The U.S. economy is doing fine, currently strong and will accelerate further in the next few quarters. The fiscal stimulus and tax cuts will propel growth to near 4% for a couple of quarters and momentum is likely to remain brisk through 2019. A payback will come after the stimulus fades. Growth will revert back to the long term trend in 2020-21. There is an increasing risk that inflation will accelerate further in the next few quarters and the Fed will respond and perhaps shoot too far. When the economy slows, we may see too high inflation and interest rates, and downside risks will increase significantly. The probability of a recession in 2020-21 becomes uncomfortably high. Adding trade tensions and tariffs further clouds the picture because tariffs will slow growth. The development of events in the next few weeks, will have a big impact over the next few years.

Latest Data

The U.S. Economy:

The pace of economic growth surged in February. The Chicago Fed National Activity index jumped to 0.88, following a 0.2% gain in January. The performance marks the second highest reading since the recovery from the Great Recession began. Strong contribution from production and incomes components and in the employment and hours worked sectors drove the index’s gain. The three-month moving average increased from 0.16 to 0.37 in February. Production-related indicators added 0.5 to the headline measure. The 1.1% advance in total industrial production helped deliver the improvement. Employment-related indicators added 0.31, helped by the impressive 313,000 gain in employment helped buoy the index. The headline index suggests the economy is firing on all cylinders. The global economy is helping support production. The fiscal stimulus and tax cuts will further aid growth in coming months.


Nominal personal income increased 04% in February, the third consecutive rise at this magnitude. There was not a meaningful impact from the tax legislation, compared to January, Nominal disposable income rose 0.45 9n February, compared to 1% in January. Meantime, personal spending was unchanged in February after falling 0.2% in January. Durable goods spending held up, rising 0.6%, but nondurable goods spending fell 0.3% and motor vehicle and parts spending dropped 0.2%. Spending has started off the year on a weak note, but coming of the strong fourth quarter, there are little cause for concerns With incomes coming in at a decent rate, the consumer will bounce back.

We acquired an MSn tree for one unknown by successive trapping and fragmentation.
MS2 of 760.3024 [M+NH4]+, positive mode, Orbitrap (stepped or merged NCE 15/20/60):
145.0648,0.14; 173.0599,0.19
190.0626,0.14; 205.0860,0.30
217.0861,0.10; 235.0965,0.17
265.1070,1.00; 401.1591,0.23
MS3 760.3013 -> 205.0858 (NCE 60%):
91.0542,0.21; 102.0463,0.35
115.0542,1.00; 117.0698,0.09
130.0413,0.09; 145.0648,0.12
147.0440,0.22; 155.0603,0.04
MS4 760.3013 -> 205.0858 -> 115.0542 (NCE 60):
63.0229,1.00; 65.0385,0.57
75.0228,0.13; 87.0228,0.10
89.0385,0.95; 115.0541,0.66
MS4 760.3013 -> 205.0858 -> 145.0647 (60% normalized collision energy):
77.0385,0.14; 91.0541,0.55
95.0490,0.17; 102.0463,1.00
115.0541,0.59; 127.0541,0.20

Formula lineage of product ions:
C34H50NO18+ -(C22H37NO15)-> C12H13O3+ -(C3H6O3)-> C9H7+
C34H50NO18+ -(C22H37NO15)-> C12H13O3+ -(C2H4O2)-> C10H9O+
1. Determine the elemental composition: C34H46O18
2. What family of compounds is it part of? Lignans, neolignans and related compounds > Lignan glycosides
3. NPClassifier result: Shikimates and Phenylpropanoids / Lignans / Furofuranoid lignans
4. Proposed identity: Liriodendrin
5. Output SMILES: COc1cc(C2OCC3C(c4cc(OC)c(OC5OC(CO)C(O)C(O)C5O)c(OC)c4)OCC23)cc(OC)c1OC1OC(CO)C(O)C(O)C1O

The PCE increased 0.2% in February, following the energy fueled 0.4% surge in January. The core PVE rose a trend-like 0.2% in February. On a year ago basis, the PCE was up 18% and the core 1.6%. Inflation is increasing but at a gradual pace. This suggests the Fed will stay on track for three interest rate increases this year. Inflation is expected to step up gradually, but the Trump administration’s tariffs could lead to greater input prices. The Trump administration has pivoted on steel and aluminum since his initial announcement so that some 67% of steel imports are exempt. Increasing the tariffs on input prices doesn’t necessarily mean inflation would gain ground although one sector might see prices increase. Even if imported steel and aluminum prices rose by 25%, it would add less than 0.1 percentage points to import prices. However, if China decides to retaliate against U.S. tariffs, the likely impact would likely lower exports and put downward pressure on the dollar and implies lower economic growth but implies less inflation and lower interest rates. A full-blown trade war could lead to a global recession, which means negative economic growth and a back-tracking Fed. The future of trade and inflation will depend on how events proceed in the next few months.